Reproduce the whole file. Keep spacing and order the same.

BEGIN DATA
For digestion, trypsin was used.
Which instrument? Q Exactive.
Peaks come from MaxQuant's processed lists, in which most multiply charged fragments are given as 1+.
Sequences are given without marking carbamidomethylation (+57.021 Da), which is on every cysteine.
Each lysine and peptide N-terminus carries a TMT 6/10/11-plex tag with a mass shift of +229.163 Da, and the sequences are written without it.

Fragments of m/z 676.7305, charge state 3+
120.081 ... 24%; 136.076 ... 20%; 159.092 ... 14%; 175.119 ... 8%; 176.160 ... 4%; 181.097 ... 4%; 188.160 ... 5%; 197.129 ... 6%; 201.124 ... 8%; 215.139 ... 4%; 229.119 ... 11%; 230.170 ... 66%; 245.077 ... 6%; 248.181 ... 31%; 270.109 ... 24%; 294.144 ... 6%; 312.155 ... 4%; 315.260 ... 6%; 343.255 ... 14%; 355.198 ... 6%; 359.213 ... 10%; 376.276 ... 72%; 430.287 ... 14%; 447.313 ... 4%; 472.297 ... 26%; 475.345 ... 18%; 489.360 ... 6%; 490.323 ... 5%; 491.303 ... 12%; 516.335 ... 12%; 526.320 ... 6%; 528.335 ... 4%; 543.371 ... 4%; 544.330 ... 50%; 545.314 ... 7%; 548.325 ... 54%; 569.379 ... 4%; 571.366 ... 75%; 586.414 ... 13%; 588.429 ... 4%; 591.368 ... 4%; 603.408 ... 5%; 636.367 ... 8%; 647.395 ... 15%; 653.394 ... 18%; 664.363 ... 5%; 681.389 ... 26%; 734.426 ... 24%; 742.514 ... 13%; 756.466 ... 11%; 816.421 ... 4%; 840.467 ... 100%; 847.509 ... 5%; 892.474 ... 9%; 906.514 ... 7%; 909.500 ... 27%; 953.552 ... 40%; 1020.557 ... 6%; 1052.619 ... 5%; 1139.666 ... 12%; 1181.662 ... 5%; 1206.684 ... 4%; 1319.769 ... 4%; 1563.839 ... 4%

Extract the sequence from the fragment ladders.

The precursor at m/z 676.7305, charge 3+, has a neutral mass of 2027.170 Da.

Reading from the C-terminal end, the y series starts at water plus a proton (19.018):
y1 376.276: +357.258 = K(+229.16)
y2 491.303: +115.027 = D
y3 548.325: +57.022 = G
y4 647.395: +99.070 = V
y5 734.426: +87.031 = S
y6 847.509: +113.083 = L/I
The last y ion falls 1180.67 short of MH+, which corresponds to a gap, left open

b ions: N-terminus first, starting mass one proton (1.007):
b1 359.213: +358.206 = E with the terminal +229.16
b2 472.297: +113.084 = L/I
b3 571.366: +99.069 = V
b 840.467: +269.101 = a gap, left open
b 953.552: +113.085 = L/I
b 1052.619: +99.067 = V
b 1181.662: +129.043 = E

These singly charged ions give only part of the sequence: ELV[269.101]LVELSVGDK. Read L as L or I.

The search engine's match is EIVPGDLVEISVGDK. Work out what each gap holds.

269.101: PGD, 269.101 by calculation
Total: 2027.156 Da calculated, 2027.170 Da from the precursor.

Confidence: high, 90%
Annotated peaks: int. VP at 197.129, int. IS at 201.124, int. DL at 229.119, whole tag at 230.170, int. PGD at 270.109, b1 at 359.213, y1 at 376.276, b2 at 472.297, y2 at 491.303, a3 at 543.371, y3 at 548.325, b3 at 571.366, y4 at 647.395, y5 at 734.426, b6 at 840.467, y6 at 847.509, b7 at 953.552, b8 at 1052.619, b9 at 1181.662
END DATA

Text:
For digestion, trypsin was used.
Which instrument? Q Exactive.
Peaks come from MaxQuant's processed lists, in which most multiply charged fragments are given as 1+.
Sequences are given without marking carbamidomethylation (+57.021 Da), which is on every cysteine.
Each lysine and peptide N-terminus carries a TMT 6/10/11-plex tag with a mass shift of +229.163 Da, and the sequences are written without it.

Fragments of m/z 676.7305, charge state 3+
120.081 ... 24%; 136.076 ... 20%; 159.092 ... 14%; 175.119 ... 8%; 176.160 ... 4%; 181.097 ... 4%; 188.160 ... 5%; 197.129 ... 6%; 201.124 ... 8%; 215.139 ... 4%; 229.119 ... 11%; 230.170 ... 66%; 245.077 ... 6%; 248.181 ... 31%; 270.109 ... 24%; 294.144 ... 6%; 312.155 ... 4%; 315.260 ... 6%; 343.255 ... 14%; 355.198 ... 6%; 359.213 ... 10%; 376.276 ... 72%; 430.287 ... 14%; 447.313 ... 4%; 472.297 ... 26%; 475.345 ... 18%; 489.360 ... 6%; 490.323 ... 5%; 491.303 ... 12%; 516.335 ... 12%; 526.320 ... 6%; 528.335 ... 4%; 543.371 ... 4%; 544.330 ... 50%; 545.314 ... 7%; 548.325 ... 54%; 569.379 ... 4%; 571.366 ... 75%; 586.414 ... 13%; 588.429 ... 4%; 591.368 ... 4%; 603.408 ... 5%; 636.367 ... 8%; 647.395 ... 15%; 653.394 ... 18%; 664.363 ... 5%; 681.389 ... 26%; 734.426 ... 24%; 742.514 ... 13%; 756.466 ... 11%; 816.421 ... 4%; 840.467 ... 100%; 847.509 ... 5%; 892.474 ... 9%; 906.514 ... 7%; 909.500 ... 27%; 953.552 ... 40%; 1020.557 ... 6%; 1052.619 ... 5%; 1139.666 ... 12%; 1181.662 ... 5%; 1206.684 ... 4%; 1319.769 ... 4%; 1563.839 ... 4%

Extract the sequence from the fragment ladders.

The precursor at m/z 676.7305, charge 3+, has a neutral mass of 2027.170 Da.

Reading from the C-terminal end, the y series starts at water plus a proton (19.018):
y1 376.276: +357.258 = K(+229.16)
y2 491.303: +115.027 = D
y3 548.325: +57.022 = G
y4 647.395: +99.070 = V
y5 734.426: +87.031 = S
y6 847.509: +113.083 = L/I
The last y ion falls 1180.67 short of MH+, which corresponds to a gap, left open

b ions: N-terminus first, starting mass one proton (1.007):
b1 359.213: +358.206 = E with the terminal +229.16
b2 472.297: +113.084 = L/I
b3 571.366: +99.069 = V
b 840.467: +269.101 = a gap, left open
b 953.552: +113.085 = L/I
b 1052.619: +99.067 = V
b 1181.662: +129.043 = E

These singly charged ions give only part of the sequence: ELV[269.101]LVELSVGDK. Read L as L or I.

The search engine's match is EIVPGDLVEISVGDK. Work out what each gap holds.

269.101: PGD, 269.101 by calculation
Total: 2027.156 Da calculated, 2027.170 Da from the precursor.

Confidence: high, 90%
Annotated peaks: int. VP at 197.129, int. IS at 201.124, int. DL at 229.119, whole tag at 230.170, int. PGD at 270.109, b1 at 359.213, y1 at 376.276, b2 at 472.297, y2 at 491.303, a3 at 543.371, y3 at 548.325, b3 at 571.366, y4 at 647.395, y5 at 734.426, b6 at 840.467, y6 at 847.509, b7 at 953.552, b8 at 1052.619, b9 at 1181.662